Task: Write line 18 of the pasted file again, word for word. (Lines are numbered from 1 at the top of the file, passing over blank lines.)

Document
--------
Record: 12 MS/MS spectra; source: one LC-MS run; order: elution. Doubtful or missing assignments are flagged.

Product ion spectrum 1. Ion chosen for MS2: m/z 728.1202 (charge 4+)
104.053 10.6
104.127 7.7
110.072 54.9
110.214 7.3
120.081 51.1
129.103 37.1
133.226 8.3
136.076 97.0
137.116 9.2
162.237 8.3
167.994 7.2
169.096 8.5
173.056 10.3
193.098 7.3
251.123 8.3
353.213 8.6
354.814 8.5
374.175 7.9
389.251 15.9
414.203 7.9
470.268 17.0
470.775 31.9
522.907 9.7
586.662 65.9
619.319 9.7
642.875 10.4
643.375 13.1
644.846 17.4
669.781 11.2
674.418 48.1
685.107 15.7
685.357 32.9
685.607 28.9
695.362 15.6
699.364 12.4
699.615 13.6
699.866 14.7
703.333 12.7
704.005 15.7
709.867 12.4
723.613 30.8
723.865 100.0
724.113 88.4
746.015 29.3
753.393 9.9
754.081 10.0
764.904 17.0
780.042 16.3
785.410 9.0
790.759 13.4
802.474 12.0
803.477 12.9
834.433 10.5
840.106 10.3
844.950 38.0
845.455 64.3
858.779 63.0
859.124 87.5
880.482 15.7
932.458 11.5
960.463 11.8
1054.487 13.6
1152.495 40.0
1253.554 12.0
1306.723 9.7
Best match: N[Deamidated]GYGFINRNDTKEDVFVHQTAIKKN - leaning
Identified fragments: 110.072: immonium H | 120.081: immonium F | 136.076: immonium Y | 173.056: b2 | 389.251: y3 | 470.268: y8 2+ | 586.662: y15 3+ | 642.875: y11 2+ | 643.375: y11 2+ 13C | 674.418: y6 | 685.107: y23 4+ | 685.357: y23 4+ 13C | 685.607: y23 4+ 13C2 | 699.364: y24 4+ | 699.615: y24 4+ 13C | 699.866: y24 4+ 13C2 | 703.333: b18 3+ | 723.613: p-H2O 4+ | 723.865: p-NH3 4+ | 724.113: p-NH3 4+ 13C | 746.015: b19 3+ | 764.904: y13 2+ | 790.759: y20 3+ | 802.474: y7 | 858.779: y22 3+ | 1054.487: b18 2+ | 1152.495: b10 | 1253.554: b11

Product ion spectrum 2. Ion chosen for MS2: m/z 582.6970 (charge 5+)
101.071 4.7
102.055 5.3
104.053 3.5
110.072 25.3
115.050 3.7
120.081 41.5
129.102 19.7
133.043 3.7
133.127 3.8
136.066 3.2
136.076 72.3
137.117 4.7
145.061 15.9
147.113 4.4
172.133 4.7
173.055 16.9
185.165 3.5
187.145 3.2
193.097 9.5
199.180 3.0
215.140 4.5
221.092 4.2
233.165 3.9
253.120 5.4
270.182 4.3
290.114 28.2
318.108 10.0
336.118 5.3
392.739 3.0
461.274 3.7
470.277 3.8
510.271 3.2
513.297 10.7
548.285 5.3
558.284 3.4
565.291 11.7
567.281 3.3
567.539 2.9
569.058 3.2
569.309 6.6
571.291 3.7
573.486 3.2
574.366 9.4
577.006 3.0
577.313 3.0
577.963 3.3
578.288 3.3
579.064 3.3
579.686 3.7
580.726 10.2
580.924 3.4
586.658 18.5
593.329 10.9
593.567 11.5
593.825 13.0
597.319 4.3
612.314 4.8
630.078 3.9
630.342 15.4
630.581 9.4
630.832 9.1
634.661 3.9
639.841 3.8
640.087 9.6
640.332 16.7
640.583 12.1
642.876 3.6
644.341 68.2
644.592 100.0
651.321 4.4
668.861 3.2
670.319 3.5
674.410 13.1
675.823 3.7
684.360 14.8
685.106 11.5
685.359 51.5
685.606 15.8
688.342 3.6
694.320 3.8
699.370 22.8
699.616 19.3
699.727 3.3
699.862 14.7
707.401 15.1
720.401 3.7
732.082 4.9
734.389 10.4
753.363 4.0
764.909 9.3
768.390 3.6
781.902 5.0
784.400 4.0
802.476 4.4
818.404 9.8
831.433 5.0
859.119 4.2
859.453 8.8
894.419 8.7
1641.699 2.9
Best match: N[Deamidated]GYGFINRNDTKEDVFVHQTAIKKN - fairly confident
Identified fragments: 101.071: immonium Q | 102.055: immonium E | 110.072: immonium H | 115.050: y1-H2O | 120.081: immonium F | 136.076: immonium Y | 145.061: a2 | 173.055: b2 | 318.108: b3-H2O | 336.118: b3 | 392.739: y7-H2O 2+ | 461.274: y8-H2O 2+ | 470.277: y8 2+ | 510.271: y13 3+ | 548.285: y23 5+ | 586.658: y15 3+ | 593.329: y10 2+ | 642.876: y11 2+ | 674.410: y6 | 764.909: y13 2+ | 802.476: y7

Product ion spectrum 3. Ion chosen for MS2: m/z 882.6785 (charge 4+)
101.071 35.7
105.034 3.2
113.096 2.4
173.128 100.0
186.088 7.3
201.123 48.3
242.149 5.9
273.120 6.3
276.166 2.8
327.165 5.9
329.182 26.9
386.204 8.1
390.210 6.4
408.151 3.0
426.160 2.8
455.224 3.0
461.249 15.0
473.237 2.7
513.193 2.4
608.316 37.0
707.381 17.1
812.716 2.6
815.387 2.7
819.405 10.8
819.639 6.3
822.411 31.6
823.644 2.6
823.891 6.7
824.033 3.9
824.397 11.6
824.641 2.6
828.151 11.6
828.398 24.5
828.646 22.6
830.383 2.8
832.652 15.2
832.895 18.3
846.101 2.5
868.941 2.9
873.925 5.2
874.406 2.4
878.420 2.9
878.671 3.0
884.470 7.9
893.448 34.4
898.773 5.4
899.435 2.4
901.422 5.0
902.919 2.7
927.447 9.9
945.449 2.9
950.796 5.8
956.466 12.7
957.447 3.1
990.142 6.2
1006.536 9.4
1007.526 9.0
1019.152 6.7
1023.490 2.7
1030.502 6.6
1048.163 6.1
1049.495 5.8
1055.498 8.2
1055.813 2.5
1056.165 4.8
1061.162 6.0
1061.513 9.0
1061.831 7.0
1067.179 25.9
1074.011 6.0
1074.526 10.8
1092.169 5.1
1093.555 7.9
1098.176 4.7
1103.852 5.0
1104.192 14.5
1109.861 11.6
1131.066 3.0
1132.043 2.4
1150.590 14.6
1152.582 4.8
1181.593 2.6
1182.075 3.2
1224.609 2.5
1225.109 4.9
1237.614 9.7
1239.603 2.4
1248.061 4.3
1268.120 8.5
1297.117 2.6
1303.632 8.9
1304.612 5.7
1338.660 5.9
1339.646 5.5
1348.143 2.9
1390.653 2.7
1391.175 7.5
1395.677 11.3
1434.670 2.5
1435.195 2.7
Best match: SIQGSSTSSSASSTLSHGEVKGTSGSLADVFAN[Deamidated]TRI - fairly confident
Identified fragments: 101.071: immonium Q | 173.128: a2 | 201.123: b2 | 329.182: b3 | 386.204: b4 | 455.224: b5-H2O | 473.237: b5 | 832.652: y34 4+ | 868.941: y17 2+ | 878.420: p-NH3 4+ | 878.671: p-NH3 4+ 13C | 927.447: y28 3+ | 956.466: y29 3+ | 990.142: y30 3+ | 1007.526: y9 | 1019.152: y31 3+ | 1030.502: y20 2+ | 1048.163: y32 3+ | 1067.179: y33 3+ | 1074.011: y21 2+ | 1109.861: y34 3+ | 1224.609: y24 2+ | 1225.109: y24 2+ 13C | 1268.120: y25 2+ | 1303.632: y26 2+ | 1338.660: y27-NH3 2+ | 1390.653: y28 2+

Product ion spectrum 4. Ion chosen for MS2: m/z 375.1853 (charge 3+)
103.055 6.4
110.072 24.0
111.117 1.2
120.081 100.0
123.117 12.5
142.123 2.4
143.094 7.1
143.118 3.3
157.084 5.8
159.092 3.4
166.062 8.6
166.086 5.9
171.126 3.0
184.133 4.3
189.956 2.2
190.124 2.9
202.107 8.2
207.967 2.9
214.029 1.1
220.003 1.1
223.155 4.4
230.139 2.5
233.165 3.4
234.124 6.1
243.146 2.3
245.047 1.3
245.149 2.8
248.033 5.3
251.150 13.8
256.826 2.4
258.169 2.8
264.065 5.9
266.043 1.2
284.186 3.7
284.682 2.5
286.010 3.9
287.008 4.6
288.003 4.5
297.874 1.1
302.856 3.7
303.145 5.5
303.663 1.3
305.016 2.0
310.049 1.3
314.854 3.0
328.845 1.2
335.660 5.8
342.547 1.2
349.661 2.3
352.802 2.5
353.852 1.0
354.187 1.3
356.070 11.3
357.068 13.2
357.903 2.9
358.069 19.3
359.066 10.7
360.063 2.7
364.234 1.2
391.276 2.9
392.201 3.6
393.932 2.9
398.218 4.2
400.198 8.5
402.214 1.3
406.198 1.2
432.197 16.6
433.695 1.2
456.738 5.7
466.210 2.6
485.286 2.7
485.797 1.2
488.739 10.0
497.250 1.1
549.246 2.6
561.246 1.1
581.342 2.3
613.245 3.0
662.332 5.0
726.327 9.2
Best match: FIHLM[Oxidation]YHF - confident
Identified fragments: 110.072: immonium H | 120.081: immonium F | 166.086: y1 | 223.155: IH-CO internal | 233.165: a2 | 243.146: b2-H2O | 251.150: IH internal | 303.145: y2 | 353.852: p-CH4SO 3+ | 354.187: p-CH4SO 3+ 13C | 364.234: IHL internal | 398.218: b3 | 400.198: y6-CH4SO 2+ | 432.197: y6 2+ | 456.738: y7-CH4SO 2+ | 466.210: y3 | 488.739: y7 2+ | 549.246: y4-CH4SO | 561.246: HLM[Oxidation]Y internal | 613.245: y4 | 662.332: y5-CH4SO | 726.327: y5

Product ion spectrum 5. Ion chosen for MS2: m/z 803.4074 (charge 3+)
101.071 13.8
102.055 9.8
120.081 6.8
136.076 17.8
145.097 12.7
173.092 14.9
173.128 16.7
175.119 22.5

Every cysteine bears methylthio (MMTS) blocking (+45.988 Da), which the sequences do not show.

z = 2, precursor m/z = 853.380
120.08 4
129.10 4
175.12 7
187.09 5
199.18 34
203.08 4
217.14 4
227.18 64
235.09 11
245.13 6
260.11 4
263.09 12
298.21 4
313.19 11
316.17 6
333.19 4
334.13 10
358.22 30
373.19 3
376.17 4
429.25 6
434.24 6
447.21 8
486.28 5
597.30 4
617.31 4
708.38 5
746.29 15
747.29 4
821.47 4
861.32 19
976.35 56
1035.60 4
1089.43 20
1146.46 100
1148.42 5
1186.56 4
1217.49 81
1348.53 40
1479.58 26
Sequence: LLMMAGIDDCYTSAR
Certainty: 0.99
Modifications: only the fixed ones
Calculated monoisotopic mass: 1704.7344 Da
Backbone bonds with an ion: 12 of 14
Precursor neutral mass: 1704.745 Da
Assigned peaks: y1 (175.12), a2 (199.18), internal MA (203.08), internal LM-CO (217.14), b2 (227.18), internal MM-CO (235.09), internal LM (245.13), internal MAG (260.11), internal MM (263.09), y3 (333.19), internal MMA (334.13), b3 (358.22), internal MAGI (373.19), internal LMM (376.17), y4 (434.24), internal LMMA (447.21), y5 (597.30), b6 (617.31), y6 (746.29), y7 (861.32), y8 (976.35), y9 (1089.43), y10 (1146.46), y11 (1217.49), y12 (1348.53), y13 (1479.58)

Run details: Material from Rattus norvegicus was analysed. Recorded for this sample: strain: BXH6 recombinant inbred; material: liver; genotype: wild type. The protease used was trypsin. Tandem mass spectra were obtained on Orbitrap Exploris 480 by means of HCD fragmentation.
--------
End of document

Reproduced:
353.213 8.6